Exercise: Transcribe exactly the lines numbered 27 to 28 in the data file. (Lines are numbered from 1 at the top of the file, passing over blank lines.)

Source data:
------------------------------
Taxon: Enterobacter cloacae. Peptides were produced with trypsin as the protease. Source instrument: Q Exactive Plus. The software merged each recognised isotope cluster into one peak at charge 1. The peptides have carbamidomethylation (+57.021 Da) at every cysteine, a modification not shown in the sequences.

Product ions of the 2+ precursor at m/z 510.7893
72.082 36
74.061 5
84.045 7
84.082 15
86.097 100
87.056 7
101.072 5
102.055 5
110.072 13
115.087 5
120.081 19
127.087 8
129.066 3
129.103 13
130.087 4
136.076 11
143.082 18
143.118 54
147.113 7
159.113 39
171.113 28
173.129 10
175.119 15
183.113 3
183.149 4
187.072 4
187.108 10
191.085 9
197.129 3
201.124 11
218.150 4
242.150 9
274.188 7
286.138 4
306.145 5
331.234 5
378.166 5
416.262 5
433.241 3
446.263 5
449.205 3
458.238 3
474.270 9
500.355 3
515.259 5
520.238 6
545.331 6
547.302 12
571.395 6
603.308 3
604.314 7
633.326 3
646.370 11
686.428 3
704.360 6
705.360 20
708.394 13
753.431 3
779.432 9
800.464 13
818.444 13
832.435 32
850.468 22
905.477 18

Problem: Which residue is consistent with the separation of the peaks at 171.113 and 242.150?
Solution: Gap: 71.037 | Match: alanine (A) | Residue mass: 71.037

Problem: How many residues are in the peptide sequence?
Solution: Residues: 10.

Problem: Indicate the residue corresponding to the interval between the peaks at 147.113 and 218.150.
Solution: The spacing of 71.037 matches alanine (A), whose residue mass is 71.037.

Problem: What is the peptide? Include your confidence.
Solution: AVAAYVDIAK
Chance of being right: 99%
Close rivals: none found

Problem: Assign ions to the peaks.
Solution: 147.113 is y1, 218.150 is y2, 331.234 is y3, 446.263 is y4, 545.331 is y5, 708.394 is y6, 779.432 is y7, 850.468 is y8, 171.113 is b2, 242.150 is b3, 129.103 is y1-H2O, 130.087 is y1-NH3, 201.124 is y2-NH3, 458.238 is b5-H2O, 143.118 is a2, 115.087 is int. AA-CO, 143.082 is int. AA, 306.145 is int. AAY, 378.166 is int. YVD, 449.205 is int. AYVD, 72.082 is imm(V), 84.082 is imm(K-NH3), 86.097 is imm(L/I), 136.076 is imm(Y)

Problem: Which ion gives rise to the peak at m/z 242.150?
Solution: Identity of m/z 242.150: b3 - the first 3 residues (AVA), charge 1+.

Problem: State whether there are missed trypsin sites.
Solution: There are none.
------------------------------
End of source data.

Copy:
183.149 4
187.072 4